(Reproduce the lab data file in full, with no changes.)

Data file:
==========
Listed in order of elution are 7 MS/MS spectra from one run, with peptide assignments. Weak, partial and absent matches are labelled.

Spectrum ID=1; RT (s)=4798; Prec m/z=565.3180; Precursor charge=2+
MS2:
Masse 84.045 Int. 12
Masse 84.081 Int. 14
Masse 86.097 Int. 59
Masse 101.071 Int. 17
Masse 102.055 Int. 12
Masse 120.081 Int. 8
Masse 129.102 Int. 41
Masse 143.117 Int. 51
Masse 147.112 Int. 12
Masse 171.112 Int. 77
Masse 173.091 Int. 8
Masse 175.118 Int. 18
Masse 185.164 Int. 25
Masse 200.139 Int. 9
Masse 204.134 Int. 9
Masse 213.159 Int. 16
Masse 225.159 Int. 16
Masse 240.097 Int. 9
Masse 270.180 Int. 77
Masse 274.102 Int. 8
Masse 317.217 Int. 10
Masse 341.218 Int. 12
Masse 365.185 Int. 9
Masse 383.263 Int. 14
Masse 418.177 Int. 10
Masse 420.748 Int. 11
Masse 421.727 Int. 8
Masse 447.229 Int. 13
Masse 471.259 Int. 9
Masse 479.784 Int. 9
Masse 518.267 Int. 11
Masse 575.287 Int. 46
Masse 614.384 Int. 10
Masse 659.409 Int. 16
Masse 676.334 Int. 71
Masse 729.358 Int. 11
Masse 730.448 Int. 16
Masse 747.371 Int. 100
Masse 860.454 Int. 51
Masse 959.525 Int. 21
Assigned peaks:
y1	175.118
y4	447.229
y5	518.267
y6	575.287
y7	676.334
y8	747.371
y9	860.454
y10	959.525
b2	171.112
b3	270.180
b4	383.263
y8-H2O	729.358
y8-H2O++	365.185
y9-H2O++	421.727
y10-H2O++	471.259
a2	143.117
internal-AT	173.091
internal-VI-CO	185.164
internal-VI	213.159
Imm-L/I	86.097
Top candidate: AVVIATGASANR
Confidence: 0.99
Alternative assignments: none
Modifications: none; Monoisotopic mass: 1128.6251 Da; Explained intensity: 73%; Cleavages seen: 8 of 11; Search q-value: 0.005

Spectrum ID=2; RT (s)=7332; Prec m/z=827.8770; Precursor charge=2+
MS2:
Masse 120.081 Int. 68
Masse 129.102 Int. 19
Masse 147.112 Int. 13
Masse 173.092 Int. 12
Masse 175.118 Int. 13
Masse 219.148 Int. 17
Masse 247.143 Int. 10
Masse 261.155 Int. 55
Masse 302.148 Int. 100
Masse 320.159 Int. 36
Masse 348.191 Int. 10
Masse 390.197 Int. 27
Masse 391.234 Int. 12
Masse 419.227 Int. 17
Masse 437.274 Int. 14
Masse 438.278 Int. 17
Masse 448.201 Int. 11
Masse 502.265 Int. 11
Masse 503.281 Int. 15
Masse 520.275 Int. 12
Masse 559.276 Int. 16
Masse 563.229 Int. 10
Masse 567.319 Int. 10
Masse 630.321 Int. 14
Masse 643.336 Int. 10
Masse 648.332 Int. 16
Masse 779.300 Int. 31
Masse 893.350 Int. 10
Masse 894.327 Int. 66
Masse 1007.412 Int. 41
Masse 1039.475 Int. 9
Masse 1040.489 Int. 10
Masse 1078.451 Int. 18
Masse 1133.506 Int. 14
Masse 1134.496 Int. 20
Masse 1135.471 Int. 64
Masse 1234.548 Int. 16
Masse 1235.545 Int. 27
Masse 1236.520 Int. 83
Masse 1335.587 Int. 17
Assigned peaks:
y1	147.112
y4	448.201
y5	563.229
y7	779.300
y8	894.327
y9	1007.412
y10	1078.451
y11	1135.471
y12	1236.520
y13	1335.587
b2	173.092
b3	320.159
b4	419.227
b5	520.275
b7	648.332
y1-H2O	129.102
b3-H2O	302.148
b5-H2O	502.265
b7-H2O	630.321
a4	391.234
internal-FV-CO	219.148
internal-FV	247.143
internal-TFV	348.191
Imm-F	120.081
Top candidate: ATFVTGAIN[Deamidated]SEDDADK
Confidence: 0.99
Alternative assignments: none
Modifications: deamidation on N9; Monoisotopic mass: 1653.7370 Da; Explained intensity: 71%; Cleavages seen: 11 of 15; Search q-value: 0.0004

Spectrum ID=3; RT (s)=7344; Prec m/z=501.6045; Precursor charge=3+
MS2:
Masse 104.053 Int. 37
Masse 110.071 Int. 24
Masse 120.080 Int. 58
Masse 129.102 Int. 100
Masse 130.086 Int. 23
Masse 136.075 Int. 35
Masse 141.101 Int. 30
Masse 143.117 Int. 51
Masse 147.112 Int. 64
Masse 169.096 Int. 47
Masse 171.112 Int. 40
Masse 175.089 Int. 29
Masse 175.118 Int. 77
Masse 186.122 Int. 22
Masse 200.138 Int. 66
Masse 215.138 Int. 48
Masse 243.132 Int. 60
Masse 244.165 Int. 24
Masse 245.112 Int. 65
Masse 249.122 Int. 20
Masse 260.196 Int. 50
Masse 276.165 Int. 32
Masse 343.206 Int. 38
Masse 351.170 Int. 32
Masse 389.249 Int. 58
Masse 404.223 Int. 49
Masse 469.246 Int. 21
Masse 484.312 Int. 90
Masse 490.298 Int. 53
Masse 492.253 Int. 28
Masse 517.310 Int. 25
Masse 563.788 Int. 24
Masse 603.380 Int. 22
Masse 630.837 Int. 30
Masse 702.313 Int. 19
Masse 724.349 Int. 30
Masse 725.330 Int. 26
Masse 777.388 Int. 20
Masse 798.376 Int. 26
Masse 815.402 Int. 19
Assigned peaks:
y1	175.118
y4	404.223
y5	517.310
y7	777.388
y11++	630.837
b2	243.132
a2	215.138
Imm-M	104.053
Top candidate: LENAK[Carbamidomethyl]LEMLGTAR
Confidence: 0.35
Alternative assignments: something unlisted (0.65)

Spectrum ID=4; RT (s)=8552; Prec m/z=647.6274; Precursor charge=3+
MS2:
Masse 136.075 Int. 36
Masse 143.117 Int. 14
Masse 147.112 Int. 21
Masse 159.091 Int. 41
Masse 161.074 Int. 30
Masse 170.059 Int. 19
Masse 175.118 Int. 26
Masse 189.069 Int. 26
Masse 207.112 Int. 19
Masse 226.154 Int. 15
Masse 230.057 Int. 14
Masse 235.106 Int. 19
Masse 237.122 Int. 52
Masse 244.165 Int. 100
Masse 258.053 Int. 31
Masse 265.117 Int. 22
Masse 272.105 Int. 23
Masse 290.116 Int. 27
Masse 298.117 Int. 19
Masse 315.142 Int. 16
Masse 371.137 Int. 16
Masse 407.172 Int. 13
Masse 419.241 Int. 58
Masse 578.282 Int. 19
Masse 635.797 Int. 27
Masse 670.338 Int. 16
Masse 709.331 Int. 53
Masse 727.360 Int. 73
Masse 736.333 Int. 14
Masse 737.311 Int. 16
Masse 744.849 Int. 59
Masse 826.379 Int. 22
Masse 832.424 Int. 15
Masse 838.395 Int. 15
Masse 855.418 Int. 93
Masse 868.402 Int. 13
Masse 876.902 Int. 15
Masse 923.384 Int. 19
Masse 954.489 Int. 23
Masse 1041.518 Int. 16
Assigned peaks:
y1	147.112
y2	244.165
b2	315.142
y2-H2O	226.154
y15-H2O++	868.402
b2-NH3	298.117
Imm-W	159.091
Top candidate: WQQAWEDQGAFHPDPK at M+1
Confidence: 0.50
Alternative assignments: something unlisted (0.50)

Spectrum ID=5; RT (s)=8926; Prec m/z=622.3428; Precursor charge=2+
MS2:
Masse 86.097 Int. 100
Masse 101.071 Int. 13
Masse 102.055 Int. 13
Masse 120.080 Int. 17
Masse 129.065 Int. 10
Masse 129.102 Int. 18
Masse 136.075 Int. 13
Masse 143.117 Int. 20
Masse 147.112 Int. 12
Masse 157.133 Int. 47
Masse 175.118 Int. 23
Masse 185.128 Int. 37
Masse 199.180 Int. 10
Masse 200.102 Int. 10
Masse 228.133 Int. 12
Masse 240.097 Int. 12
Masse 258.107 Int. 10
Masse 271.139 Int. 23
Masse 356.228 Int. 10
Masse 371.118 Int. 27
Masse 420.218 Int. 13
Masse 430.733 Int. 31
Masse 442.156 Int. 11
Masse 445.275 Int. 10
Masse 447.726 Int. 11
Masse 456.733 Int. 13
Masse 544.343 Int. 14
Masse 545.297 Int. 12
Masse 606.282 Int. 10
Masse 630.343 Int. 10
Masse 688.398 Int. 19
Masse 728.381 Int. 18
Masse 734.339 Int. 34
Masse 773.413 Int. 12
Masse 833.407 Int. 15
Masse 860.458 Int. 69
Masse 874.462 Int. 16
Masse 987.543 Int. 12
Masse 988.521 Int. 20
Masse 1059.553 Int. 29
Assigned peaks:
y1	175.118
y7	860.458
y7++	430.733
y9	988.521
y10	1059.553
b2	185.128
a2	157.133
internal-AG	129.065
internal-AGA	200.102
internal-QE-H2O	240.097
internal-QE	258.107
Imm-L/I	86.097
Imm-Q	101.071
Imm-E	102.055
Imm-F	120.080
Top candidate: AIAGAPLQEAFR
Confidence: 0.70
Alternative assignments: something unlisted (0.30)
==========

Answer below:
Listed in order of elution are 7 MS/MS spectra from one run, with peptide assignments. Weak, partial and absent matches are labelled.

Spectrum ID=1; RT (s)=4798; Prec m/z=565.3180; Precursor charge=2+
MS2:
Masse 84.045 Int. 12
Masse 84.081 Int. 14
Masse 86.097 Int. 59
Masse 101.071 Int. 17
Masse 102.055 Int. 12
Masse 120.081 Int. 8
Masse 129.102 Int. 41
Masse 143.117 Int. 51
Masse 147.112 Int. 12
Masse 171.112 Int. 77
Masse 173.091 Int. 8
Masse 175.118 Int. 18
Masse 185.164 Int. 25
Masse 200.139 Int. 9
Masse 204.134 Int. 9
Masse 213.159 Int. 16
Masse 225.159 Int. 16
Masse 240.097 Int. 9
Masse 270.180 Int. 77
Masse 274.102 Int. 8
Masse 317.217 Int. 10
Masse 341.218 Int. 12
Masse 365.185 Int. 9
Masse 383.263 Int. 14
Masse 418.177 Int. 10
Masse 420.748 Int. 11
Masse 421.727 Int. 8
Masse 447.229 Int. 13
Masse 471.259 Int. 9
Masse 479.784 Int. 9
Masse 518.267 Int. 11
Masse 575.287 Int. 46
Masse 614.384 Int. 10
Masse 659.409 Int. 16
Masse 676.334 Int. 71
Masse 729.358 Int. 11
Masse 730.448 Int. 16
Masse 747.371 Int. 100
Masse 860.454 Int. 51
Masse 959.525 Int. 21
Assigned peaks:
y1	175.118
y4	447.229
y5	518.267
y6	575.287
y7	676.334
y8	747.371
y9	860.454
y10	959.525
b2	171.112
b3	270.180
b4	383.263
y8-H2O	729.358
y8-H2O++	365.185
y9-H2O++	421.727
y10-H2O++	471.259
a2	143.117
internal-AT	173.091
internal-VI-CO	185.164
internal-VI	213.159
Imm-L/I	86.097
Top candidate: AVVIATGASANR
Confidence: 0.99
Alternative assignments: none
Modifications: none; Monoisotopic mass: 1128.6251 Da; Explained intensity: 73%; Cleavages seen: 8 of 11; Search q-value: 0.005

Spectrum ID=2; RT (s)=7332; Prec m/z=827.8770; Precursor charge=2+
MS2:
Masse 120.081 Int. 68
Masse 129.102 Int. 19
Masse 147.112 Int. 13
Masse 173.092 Int. 12
Masse 175.118 Int. 13
Masse 219.148 Int. 17
Masse 247.143 Int. 10
Masse 261.155 Int. 55
Masse 302.148 Int. 100
Masse 320.159 Int. 36
Masse 348.191 Int. 10
Masse 390.197 Int. 27
Masse 391.234 Int. 12
Masse 419.227 Int. 17
Masse 437.274 Int. 14
Masse 438.278 Int. 17
Masse 448.201 Int. 11
Masse 502.265 Int. 11
Masse 503.281 Int. 15
Masse 520.275 Int. 12
Masse 559.276 Int. 16
Masse 563.229 Int. 10
Masse 567.319 Int. 10
Masse 630.321 Int. 14
Masse 643.336 Int. 10
Masse 648.332 Int. 16
Masse 779.300 Int. 31
Masse 893.350 Int. 10
Masse 894.327 Int. 66
Masse 1007.412 Int. 41
Masse 1039.475 Int. 9
Masse 1040.489 Int. 10
Masse 1078.451 Int. 18
Masse 1133.506 Int. 14
Masse 1134.496 Int. 20
Masse 1135.471 Int. 64
Masse 1234.548 Int. 16
Masse 1235.545 Int. 27
Masse 1236.520 Int. 83
Masse 1335.587 Int. 17
Assigned peaks:
y1	147.112
y4	448.201
y5	563.229
y7	779.300
y8	894.327
y9	1007.412
y10	1078.451
y11	1135.471
y12	1236.520
y13	1335.587
b2	173.092
b3	320.159
b4	419.227
b5	520.275
b7	648.332
y1-H2O	129.102
b3-H2O	302.148
b5-H2O	502.265
b7-H2O	630.321
a4	391.234
internal-FV-CO	219.148
internal-FV	247.143
internal-TFV	348.191
Imm-F	120.081
Top candidate: ATFVTGAIN[Deamidated]SEDDADK
Confidence: 0.99
Alternative assignments: none
Modifications: deamidation on N9; Monoisotopic mass: 1653.7370 Da; Explained intensity: 71%; Cleavages seen: 11 of 15; Search q-value: 0.0004

Spectrum ID=3; RT (s)=7344; Prec m/z=501.6045; Precursor charge=3+
MS2:
Masse 104.053 Int. 37
Masse 110.071 Int. 24
Masse 120.080 Int. 58
Masse 129.102 Int. 100
Masse 130.086 Int. 23
Masse 136.075 Int. 35
Masse 141.101 Int. 30
Masse 143.117 Int. 51
Masse 147.112 Int. 64
Masse 169.096 Int. 47
Masse 171.112 Int. 40
Masse 175.089 Int. 29
Masse 175.118 Int. 77
Masse 186.122 Int. 22
Masse 200.138 Int. 66
Masse 215.138 Int. 48
Masse 243.132 Int. 60
Masse 244.165 Int. 24
Masse 245.112 Int. 65
Masse 249.122 Int. 20
Masse 260.196 Int. 50
Masse 276.165 Int. 32
Masse 343.206 Int. 38
Masse 351.170 Int. 32
Masse 389.249 Int. 58
Masse 404.223 Int. 49
Masse 469.246 Int. 21
Masse 484.312 Int. 90
Masse 490.298 Int. 53
Masse 492.253 Int. 28
Masse 517.310 Int. 25
Masse 563.788 Int. 24
Masse 603.380 Int. 22
Masse 630.837 Int. 30
Masse 702.313 Int. 19
Masse 724.349 Int. 30
Masse 725.330 Int. 26
Masse 777.388 Int. 20
Masse 798.376 Int. 26
Masse 815.402 Int. 19
Assigned peaks:
y1	175.118
y4	404.223
y5	517.310
y7	777.388
y11++	630.837
b2	243.132
a2	215.138
Imm-M	104.053
Top candidate: LENAK[Carbamidomethyl]LEMLGTAR
Confidence: 0.35
Alternative assignments: something unlisted (0.65)

Spectrum ID=4; RT (s)=8552; Prec m/z=647.6274; Precursor charge=3+
MS2:
Masse 136.075 Int. 36
Masse 143.117 Int. 14
Masse 147.112 Int. 21
Masse 159.091 Int. 41
Masse 161.074 Int. 30
Masse 170.059 Int. 19
Masse 175.118 Int. 26
Masse 189.069 Int. 26
Masse 207.112 Int. 19
Masse 226.154 Int. 15
Masse 230.057 Int. 14
Masse 235.106 Int. 19
Masse 237.122 Int. 52
Masse 244.165 Int. 100
Masse 258.053 Int. 31
Masse 265.117 Int. 22
Masse 272.105 Int. 23
Masse 290.116 Int. 27
Masse 298.117 Int. 19
Masse 315.142 Int. 16
Masse 371.137 Int. 16
Masse 407.172 Int. 13
Masse 419.241 Int. 58
Masse 578.282 Int. 19
Masse 635.797 Int. 27
Masse 670.338 Int. 16
Masse 709.331 Int. 53
Masse 727.360 Int. 73
Masse 736.333 Int. 14
Masse 737.311 Int. 16
Masse 744.849 Int. 59
Masse 826.379 Int. 22
Masse 832.424 Int. 15
Masse 838.395 Int. 15
Masse 855.418 Int. 93
Masse 868.402 Int. 13
Masse 876.902 Int. 15
Masse 923.384 Int. 19
Masse 954.489 Int. 23
Masse 1041.518 Int. 16
Assigned peaks:
y1	147.112
y2	244.165
b2	315.142
y2-H2O	226.154
y15-H2O++	868.402
b2-NH3	298.117
Imm-W	159.091
Top candidate: WQQAWEDQGAFHPDPK at M+1
Confidence: 0.50
Alternative assignments: something unlisted (0.50)

Spectrum ID=5; RT (s)=8926; Prec m/z=622.3428; Precursor charge=2+
MS2:
Masse 86.097 Int. 100
Masse 101.071 Int. 13
Masse 102.055 Int. 13
Masse 120.080 Int. 17
Masse 129.065 Int. 10
Masse 129.102 Int. 18
Masse 136.075 Int. 13
Masse 143.117 Int. 20
Masse 147.112 Int. 12
Masse 157.133 Int. 47
Masse 175.118 Int. 23
Masse 185.128 Int. 37
Masse 199.180 Int. 10
Masse 200.102 Int. 10
Masse 228.133 Int. 12
Masse 240.097 Int. 12
Masse 258.107 Int. 10
Masse 271.139 Int. 23
Masse 356.228 Int. 10
Masse 371.118 Int. 27
Masse 420.218 Int. 13
Masse 430.733 Int. 31
Masse 442.156 Int. 11
Masse 445.275 Int. 10
Masse 447.726 Int. 11
Masse 456.733 Int. 13
Masse 544.343 Int. 14
Masse 545.297 Int. 12
Masse 606.282 Int. 10
Masse 630.343 Int. 10
Masse 688.398 Int. 19
Masse 728.381 Int. 18
Masse 734.339 Int. 34
Masse 773.413 Int. 12
Masse 833.407 Int. 15
Masse 860.458 Int. 69
Masse 874.462 Int. 16
Masse 987.543 Int. 12
Masse 988.521 Int. 20
Masse 1059.553 Int. 29
Assigned peaks:
y1	175.118
y7	860.458
y7++	430.733
y9	988.521
y10	1059.553
b2	185.128
a2	157.133
internal-AG	129.065
internal-AGA	200.102
internal-QE-H2O	240.097
internal-QE	258.107
Imm-L/I	86.097
Imm-Q	101.071
Imm-E	102.055
Imm-F	120.080
Top candidate: AIAGAPLQEAFR
Confidence: 0.70
Alternative assignments: something unlisted (0.30)